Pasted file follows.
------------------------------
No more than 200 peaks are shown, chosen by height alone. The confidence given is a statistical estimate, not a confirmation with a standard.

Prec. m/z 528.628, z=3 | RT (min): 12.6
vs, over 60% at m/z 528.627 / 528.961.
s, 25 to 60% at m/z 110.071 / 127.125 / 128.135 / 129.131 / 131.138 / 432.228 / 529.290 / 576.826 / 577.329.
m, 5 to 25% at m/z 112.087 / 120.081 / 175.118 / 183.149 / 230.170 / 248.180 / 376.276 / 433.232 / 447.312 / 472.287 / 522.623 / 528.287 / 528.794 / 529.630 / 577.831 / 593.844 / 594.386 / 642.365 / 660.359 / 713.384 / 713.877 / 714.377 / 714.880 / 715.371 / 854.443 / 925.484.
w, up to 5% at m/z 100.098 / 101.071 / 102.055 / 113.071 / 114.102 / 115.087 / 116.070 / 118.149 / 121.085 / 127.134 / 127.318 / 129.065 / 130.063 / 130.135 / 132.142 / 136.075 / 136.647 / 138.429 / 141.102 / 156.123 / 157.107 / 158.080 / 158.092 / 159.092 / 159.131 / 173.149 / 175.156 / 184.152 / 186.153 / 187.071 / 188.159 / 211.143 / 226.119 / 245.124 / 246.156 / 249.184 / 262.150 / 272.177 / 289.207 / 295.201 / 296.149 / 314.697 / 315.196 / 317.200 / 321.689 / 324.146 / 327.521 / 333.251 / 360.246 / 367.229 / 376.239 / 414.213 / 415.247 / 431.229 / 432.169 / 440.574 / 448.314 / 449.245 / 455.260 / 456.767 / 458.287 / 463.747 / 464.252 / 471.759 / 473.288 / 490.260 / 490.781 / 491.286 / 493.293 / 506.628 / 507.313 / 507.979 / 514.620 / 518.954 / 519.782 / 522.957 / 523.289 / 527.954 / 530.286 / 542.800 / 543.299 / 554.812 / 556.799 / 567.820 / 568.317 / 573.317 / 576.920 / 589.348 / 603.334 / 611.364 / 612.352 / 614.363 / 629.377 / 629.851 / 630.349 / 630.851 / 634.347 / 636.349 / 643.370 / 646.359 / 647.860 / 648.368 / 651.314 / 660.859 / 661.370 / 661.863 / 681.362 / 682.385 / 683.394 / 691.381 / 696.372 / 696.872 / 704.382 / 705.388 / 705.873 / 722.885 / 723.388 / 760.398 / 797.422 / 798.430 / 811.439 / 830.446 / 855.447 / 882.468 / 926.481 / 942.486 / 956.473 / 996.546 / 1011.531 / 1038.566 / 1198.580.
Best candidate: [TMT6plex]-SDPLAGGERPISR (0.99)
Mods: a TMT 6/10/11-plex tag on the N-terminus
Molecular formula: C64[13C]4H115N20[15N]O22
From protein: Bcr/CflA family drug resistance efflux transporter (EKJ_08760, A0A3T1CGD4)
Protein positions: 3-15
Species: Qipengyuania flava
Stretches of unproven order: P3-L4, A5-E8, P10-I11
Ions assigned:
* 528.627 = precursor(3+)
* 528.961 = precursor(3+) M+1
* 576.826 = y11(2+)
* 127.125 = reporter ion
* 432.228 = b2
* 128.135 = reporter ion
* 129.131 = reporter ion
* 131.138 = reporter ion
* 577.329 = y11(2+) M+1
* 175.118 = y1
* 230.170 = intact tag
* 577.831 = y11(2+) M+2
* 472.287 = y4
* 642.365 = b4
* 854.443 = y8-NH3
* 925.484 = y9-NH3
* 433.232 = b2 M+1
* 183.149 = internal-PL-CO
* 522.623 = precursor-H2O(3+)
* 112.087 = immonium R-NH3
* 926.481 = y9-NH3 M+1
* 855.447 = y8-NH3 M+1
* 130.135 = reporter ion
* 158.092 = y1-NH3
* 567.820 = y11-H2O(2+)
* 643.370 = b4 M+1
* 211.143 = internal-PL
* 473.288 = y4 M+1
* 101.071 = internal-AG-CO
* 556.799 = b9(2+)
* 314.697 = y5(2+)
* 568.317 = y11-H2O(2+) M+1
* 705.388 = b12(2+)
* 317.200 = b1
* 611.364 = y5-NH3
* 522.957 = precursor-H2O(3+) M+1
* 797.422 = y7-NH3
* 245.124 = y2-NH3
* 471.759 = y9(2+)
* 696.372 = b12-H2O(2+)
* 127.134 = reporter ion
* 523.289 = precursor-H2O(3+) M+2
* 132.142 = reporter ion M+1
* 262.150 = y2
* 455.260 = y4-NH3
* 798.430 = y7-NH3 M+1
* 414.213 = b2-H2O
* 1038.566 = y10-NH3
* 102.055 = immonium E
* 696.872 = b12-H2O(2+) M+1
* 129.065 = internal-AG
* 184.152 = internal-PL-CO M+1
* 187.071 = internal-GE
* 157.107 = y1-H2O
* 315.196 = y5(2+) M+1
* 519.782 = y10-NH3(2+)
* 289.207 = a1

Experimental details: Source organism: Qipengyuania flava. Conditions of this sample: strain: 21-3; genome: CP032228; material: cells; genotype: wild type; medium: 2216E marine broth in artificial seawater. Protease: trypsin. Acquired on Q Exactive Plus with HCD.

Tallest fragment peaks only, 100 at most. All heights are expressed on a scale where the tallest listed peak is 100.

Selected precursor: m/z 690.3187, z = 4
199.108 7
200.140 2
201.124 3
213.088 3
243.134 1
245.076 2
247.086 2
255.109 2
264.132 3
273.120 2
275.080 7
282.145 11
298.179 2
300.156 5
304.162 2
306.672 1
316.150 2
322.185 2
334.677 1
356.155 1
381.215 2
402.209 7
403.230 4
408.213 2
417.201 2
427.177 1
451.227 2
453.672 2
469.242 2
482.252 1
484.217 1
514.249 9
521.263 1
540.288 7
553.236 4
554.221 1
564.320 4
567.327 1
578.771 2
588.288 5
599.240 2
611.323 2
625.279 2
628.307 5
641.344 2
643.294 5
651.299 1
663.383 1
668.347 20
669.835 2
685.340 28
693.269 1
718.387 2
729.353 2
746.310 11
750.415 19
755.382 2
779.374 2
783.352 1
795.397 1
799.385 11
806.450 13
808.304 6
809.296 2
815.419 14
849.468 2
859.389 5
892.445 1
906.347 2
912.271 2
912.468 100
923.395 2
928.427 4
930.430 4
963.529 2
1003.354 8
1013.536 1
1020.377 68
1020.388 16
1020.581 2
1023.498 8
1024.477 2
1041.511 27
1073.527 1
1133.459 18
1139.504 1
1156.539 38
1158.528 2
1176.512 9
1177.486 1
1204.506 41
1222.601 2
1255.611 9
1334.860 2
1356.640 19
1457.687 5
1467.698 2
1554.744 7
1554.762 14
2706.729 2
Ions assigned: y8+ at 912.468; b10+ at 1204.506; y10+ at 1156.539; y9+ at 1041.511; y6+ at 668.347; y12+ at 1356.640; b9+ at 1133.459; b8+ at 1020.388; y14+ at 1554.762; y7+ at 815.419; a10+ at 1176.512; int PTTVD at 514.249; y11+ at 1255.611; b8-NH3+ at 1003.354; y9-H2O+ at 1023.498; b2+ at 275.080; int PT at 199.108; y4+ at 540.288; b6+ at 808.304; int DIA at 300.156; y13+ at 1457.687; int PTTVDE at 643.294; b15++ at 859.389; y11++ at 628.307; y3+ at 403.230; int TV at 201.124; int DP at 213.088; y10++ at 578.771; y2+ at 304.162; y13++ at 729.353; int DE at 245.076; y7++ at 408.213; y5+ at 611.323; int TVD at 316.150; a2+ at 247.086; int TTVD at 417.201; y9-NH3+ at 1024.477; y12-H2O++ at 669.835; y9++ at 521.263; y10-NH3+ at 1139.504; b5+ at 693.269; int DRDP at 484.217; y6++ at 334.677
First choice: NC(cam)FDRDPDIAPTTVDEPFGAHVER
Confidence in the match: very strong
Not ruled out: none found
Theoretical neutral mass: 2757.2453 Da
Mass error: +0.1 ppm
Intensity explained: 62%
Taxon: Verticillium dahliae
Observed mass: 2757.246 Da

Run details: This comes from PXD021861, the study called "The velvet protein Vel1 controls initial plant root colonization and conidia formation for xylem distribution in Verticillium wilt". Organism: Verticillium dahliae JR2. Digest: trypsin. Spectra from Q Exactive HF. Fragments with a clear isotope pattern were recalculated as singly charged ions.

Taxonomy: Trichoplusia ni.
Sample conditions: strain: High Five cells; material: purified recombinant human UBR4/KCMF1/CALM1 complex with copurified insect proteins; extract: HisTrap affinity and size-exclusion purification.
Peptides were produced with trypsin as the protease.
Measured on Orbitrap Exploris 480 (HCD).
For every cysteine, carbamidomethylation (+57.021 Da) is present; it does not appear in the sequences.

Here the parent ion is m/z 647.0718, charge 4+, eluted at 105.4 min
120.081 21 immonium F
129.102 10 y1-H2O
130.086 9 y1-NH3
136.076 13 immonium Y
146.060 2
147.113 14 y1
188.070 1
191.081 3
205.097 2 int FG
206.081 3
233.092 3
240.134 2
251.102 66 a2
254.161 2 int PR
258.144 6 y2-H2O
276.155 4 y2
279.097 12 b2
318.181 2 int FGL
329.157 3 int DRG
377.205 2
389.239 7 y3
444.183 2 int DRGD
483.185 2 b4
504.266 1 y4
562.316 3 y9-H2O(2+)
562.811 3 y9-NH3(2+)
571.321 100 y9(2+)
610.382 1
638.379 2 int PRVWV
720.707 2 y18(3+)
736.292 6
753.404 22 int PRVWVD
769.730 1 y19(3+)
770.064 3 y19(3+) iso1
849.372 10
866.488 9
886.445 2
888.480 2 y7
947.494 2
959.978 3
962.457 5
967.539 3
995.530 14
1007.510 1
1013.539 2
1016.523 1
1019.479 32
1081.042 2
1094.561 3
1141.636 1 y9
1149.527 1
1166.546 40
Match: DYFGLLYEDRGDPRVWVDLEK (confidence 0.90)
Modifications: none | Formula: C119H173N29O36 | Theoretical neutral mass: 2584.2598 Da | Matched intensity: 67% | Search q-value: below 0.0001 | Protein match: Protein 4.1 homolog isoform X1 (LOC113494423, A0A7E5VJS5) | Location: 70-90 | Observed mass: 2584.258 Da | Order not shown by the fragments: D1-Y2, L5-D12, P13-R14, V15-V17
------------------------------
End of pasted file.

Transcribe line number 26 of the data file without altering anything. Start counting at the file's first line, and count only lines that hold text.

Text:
* 577.831 = y11(2+) M+2